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Business Development & Marketing Cash Flow & Forecasting Finance General

VUCA – protecting your business when nothing is predictable

VUCA uncertaintyVUCA is an acronym devised by the US military to describe an environment of Volatility, Uncertainty, Complexity, and Ambiguity.
But it doesn’t only apply to conflict zones. At the moment, and for the foreseeable future, it could equally well describe the climate in which business is operating.
For UK businesses the predominant uncertainty has been the situation, arguably since June 2016, when the country voted by a narrow margin to leave the EU. Since then, there have been three years of VUCA which won’t end tomorrow when we know the outcome of today’s General Election.
In the meantime, the UK economy has been sluggish, with the latest data from the ONS this week indicating that there had been almost no growth, a derisory 0.7%, in the third quarter of the year.
However, there are other influences that have combined to make uncertainty the new business norm, including a rise in nationalistic sentiment and population, trade wars between the US and China and also those between Japan and S Korea, all of which have led to a slowdown in the global economy.
Longer-term influences are the rapid pace of automation and AI development and, increasingly, worries about the future of the environment, which are influencing both consumer and investors in the direction of more ethical and responsible behaviour and decision-making.
Given the headwinds, VUCA is likely to get worse and will affect businesses for a long time to come.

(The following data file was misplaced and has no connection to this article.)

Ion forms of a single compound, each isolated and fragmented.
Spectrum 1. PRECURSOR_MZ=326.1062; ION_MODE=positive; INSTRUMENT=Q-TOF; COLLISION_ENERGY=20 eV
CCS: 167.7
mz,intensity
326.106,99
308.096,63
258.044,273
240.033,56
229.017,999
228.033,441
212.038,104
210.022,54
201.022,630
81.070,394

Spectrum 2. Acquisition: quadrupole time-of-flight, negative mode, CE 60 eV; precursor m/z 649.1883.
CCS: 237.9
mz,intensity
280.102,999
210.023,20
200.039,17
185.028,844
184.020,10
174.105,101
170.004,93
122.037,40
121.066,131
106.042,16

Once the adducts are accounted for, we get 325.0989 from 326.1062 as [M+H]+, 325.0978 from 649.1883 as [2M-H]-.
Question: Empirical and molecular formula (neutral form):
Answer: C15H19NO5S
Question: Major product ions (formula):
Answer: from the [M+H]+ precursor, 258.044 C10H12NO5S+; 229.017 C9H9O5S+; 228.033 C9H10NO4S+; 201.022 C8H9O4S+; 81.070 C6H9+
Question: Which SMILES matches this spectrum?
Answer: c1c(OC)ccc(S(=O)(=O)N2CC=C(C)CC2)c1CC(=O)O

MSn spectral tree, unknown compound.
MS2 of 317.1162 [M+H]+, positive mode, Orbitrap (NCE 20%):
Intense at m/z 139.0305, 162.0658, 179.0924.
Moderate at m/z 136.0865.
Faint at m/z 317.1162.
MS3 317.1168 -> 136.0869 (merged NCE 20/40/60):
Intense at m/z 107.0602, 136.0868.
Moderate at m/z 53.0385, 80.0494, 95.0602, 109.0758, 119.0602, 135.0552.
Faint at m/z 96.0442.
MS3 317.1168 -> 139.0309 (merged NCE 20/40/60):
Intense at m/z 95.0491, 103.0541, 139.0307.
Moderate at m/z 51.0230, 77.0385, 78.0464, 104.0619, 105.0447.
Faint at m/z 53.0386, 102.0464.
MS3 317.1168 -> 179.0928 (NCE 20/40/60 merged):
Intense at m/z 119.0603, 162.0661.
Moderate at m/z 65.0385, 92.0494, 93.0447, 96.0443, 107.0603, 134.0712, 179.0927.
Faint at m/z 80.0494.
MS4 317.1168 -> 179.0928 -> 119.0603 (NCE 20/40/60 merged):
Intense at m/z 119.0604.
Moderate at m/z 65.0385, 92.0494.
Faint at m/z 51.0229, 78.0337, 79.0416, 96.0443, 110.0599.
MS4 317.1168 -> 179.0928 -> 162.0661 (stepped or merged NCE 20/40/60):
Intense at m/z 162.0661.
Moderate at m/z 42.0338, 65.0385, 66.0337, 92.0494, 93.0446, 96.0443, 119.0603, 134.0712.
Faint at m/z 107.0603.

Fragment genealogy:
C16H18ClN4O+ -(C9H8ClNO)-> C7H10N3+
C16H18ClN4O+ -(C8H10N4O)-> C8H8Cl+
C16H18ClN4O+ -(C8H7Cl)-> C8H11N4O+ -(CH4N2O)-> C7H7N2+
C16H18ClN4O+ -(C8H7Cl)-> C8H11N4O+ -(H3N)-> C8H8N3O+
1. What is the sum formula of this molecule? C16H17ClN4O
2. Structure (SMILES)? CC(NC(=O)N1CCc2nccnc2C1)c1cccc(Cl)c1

Can businesses turn VUCA into a positive?

Despite its reference, VUCA offers terrific opportunities to entrepreneurs and adaptable businesses although exploiting them tends to be at the expense of those businesses, normally large ones, that rely on stability and predictability.
The website  vuca-world.org re-imagines the acronym as Vision, Understanding, Clarity and Adaptability and several business writers, among them Karen Martin and Sunnie Giles, both writing for Forbes, make the point that ultimately dealing with uncertainty is down to the creativity, agility and skill of people in an organisation.
Giles suggests that businesses need a change of mindset, so that they can react to fast-moving changes.
These include “moving from hierarchy to self-organisation”, “democratising information”, “speeding up interactions” and using “simple rules to make quick decisions, rather than perfect analyses.”
Of course, there will need to be effective and flexible leadership and a sound knowledge of the business situation at any point in time, which makes such things as management accounts and cash flow monitoring, as well as sound knowledge of customers’ changing behaviour and requirements even more crucial.
I would argue that it is often SMEs that are in the best position to deal with a VUCA climate as very often they are flatter organisations where there has to be a good deal of multi-tasking when the numbers of key employees are fewer than in larger, more hierarchical organisations.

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Banks, Lenders & Investors Business Development & Marketing Cash Flow & Forecasting Finance General